The subject of regulations and their implications could easily keep a group of air conditioning installers occupied for some time. Just discussing the existing, recently updated and forthcoming changes alone could easily take up several hours of discussion.
The next major deadline is in July, when it becomes a legal requirement for all individuals carrying out operations covered by the F-Gas Regulations to be officially qualified to do so. Industry experts are advising those not already booked onto a course to enquire about availability to avoid a last-minute rush.
Energy management specialist energyTEAM’s Brian Rickerby describes how Part 5 of the Energy Performance of Building Regulations, which implements Article 9 of the European Energy Performance of Building Directive, now requires all air conditioning systems with a rated output of more than 12 kW to be inspected by an accredited engineer at intervals of not greater than five years.
The inspection deadline for such systems was 4 January, he points out. Buildings with air conditioning systems over 250 kW should have had their first inspection completed by January 2009.
The rated output of an air conditioning system is the total rated output of all systems within a building, irrespective of whether the individual units are linked to a common control system.
This means that even low-capacity ‘through the wall units’ and split systems will need to be assessed where the total cooling capacity in the building exceeds 12 kW.
The penalty for not being able to produce a certificate on request is £300, but the costs to the business of running inefficient systems could be much higher. However, Mr Rickerby continues, skilled air conditioning assessors will save you money.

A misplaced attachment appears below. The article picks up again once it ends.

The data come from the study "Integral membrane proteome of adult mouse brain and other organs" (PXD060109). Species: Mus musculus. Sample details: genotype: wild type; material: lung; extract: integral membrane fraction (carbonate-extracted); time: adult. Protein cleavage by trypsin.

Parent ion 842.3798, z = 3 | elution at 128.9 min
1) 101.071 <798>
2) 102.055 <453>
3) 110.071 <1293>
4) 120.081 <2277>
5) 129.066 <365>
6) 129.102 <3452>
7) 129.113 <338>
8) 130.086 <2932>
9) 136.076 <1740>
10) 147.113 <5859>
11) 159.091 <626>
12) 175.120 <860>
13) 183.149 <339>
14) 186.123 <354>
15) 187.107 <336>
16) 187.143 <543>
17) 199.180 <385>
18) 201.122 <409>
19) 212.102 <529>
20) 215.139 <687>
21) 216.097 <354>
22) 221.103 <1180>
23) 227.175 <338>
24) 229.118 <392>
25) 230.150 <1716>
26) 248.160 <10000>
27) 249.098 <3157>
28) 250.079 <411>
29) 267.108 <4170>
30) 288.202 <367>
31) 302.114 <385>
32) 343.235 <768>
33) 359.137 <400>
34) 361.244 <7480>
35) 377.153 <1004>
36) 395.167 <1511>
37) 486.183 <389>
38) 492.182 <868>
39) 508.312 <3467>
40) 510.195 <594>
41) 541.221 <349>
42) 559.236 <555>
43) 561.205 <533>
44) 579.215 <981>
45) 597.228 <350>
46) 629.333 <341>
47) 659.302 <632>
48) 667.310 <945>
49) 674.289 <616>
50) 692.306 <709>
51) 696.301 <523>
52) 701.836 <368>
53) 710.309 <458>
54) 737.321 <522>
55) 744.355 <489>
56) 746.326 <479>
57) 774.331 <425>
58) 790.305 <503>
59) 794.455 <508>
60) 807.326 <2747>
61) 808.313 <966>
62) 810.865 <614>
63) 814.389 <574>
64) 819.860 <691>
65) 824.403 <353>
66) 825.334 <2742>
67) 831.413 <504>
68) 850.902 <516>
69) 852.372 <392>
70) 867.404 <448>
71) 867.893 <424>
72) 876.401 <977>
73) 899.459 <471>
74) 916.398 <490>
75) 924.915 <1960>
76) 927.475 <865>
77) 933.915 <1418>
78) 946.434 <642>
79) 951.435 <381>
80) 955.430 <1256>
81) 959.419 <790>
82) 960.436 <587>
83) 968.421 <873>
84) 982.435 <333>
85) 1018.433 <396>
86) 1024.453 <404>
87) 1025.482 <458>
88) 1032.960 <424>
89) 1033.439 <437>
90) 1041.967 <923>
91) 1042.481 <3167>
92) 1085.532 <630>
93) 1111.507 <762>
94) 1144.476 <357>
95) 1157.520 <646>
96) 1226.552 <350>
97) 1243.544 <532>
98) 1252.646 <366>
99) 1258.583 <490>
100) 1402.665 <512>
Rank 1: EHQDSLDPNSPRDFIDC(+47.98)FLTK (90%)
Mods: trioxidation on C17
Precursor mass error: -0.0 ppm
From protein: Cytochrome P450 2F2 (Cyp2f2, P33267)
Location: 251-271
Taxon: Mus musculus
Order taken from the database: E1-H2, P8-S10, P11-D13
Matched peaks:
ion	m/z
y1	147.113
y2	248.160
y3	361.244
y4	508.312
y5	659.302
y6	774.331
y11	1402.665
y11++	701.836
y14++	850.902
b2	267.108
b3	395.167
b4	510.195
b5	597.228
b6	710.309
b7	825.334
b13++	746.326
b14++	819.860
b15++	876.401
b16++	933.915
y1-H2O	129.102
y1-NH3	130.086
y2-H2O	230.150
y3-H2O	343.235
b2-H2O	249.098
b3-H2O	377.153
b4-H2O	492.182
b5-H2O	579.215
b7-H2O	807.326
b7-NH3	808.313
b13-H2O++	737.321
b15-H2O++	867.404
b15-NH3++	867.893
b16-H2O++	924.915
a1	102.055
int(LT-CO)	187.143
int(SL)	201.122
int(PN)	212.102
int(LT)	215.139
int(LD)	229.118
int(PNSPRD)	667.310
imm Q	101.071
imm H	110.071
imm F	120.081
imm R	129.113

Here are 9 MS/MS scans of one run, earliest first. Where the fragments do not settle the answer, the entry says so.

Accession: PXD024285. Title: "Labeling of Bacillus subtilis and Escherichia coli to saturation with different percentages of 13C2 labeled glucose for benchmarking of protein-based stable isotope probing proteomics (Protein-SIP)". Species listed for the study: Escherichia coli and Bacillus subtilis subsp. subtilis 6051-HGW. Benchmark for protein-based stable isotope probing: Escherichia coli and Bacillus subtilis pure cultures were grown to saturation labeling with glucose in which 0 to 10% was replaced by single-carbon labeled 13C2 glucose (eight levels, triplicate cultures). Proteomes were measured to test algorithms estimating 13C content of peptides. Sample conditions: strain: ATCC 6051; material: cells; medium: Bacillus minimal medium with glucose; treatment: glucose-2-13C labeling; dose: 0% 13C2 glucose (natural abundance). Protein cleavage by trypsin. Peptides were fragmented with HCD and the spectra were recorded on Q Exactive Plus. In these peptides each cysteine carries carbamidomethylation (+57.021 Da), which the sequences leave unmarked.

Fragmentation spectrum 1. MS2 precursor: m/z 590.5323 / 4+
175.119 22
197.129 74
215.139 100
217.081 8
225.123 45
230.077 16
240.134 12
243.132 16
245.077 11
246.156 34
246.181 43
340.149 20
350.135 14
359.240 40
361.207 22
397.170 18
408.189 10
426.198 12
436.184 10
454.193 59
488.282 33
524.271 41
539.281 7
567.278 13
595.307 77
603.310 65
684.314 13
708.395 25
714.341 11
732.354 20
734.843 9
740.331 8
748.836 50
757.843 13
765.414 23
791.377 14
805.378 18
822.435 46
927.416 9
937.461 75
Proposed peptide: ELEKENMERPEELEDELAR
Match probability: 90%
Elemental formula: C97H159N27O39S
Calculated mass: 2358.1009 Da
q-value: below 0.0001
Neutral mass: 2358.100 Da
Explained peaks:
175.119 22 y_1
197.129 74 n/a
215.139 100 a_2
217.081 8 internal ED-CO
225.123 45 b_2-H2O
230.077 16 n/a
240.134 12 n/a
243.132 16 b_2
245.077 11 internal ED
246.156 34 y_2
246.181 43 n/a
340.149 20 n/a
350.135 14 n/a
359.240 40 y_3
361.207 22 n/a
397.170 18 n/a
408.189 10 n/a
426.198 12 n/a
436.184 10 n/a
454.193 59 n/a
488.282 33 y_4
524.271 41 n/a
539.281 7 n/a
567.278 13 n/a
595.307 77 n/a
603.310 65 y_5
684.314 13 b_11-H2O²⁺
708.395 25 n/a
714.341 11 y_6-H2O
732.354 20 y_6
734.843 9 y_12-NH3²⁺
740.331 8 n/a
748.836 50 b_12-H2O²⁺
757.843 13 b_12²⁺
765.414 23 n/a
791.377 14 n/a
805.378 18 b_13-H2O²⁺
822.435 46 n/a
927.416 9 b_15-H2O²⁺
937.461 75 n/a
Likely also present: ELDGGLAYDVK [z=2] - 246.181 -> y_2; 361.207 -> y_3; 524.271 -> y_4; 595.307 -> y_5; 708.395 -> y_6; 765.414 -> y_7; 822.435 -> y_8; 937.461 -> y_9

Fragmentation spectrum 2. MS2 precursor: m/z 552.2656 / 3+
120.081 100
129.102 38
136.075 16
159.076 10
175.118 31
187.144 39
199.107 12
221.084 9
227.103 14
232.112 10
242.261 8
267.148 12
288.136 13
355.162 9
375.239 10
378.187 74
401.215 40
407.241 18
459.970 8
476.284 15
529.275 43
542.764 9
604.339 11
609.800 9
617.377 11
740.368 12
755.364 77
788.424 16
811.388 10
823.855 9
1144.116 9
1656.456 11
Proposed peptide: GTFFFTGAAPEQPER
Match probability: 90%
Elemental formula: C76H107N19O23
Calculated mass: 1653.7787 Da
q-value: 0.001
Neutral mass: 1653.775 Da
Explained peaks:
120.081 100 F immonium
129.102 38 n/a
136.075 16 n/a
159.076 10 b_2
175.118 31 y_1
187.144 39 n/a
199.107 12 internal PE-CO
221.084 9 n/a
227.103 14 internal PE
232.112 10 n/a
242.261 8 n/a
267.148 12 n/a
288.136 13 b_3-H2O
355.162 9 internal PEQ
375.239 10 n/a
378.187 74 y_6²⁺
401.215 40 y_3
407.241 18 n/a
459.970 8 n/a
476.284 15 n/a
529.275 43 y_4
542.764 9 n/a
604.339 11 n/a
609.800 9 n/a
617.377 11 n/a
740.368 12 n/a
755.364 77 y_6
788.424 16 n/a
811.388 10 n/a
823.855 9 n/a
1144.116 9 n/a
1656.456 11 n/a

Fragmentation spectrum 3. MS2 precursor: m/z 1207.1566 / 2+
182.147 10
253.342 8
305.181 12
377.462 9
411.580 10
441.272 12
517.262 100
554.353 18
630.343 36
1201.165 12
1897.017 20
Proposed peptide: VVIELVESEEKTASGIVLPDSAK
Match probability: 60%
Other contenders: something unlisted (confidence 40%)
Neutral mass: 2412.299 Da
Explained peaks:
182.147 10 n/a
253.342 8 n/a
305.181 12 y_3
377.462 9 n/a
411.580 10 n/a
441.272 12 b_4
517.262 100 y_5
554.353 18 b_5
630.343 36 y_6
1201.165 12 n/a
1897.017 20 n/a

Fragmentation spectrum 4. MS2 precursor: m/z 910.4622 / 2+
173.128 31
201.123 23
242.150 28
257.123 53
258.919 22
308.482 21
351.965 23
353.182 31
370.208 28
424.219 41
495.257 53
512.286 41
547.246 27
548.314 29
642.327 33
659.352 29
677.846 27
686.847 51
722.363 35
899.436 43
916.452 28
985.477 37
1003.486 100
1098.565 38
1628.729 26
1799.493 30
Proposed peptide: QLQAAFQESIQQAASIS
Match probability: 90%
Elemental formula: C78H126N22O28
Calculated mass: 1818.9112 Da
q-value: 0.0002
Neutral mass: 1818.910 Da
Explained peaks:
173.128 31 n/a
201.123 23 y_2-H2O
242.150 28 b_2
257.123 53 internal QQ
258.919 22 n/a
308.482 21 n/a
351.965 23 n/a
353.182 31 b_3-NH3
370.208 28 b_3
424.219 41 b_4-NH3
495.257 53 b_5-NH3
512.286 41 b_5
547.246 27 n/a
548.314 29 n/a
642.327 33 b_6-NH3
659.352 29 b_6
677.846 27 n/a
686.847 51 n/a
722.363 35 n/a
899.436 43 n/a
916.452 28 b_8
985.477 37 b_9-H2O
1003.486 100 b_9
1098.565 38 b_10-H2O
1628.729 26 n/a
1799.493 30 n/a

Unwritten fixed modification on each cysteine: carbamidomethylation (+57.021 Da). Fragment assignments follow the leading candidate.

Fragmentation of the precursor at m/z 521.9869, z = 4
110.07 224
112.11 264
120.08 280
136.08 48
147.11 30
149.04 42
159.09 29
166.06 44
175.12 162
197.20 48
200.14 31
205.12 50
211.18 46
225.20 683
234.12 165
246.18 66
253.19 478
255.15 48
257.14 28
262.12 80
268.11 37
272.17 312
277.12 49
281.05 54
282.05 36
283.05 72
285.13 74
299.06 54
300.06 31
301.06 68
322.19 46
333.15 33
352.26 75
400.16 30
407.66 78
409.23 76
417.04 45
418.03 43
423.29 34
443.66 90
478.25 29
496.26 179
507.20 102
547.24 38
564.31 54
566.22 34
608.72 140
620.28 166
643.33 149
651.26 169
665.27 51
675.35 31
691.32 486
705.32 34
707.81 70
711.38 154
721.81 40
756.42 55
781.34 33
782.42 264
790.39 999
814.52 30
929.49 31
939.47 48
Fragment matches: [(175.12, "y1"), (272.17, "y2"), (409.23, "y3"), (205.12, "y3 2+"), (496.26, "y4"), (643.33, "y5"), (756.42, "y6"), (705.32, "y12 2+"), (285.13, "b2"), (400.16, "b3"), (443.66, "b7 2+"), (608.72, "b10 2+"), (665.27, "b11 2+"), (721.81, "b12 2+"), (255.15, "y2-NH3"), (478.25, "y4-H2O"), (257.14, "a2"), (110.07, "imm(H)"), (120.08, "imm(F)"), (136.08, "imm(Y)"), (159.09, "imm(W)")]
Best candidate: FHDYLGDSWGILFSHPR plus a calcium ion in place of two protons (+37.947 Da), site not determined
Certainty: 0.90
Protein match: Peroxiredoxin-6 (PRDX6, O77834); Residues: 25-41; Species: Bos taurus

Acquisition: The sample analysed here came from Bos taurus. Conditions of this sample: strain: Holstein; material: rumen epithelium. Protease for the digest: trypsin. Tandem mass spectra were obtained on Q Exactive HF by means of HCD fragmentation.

They will identify the best methods for improving equipment efficiency to help the client or end-user save energy, increase equipment lifecycle costs and provide conditioned air to a space that is controlled accurately with minimal fluctuations in temperature and air speed.
The inspection process required under the EPB Regulations will examine the refrigeration equipment and air movement systems that are part of air conditioning systems, as well as their controls.
Many air conditioning systems are found to be providing far too much air flow and cooling/heating duty than is actually required.
Reducing the fan speed and frequency of refrigeration cycles will reduce the amount of electricity being absorbed by the compressors and fan motors, which will make significant savings over a short period of time if the air conditioning is used constantly.
From hospitals to small offices and shops, most air conditioning systems are not being operated or controlled as efficiently as they could be.
An inspection will also review maintenance procedures, frequencies of service visits and filter changes, along with F-Gas regulations, and compare them with current good practice and legislation.
In addition, an inspection will highlight poor housekeeping and control of the systems, and recommend suitable methods of daily operation to ensure that the systems operate efficiently and cost-effectively.
Daikin UK’s Simon Keel (pictured) says headline statistics on the global warming potential (GWP) of HFC refrigerants can be misleading. They indicate that refrigerants with a high GWP used in the provision of renewable energy by heat pump systems outweigh the benefit of the carbon dioxide savings they achieve. But is that correct and how can we prove it either way, asks Mr Keel.
The problem is that, very often, equipment is driven by a refrigerant that, weight for weight, is many hundreds of times worse for the atmosphere than CO2.
However, it would be bad science to condemn one system and install an alternative that uses refrigerant with a very low GWP without a close look at the two.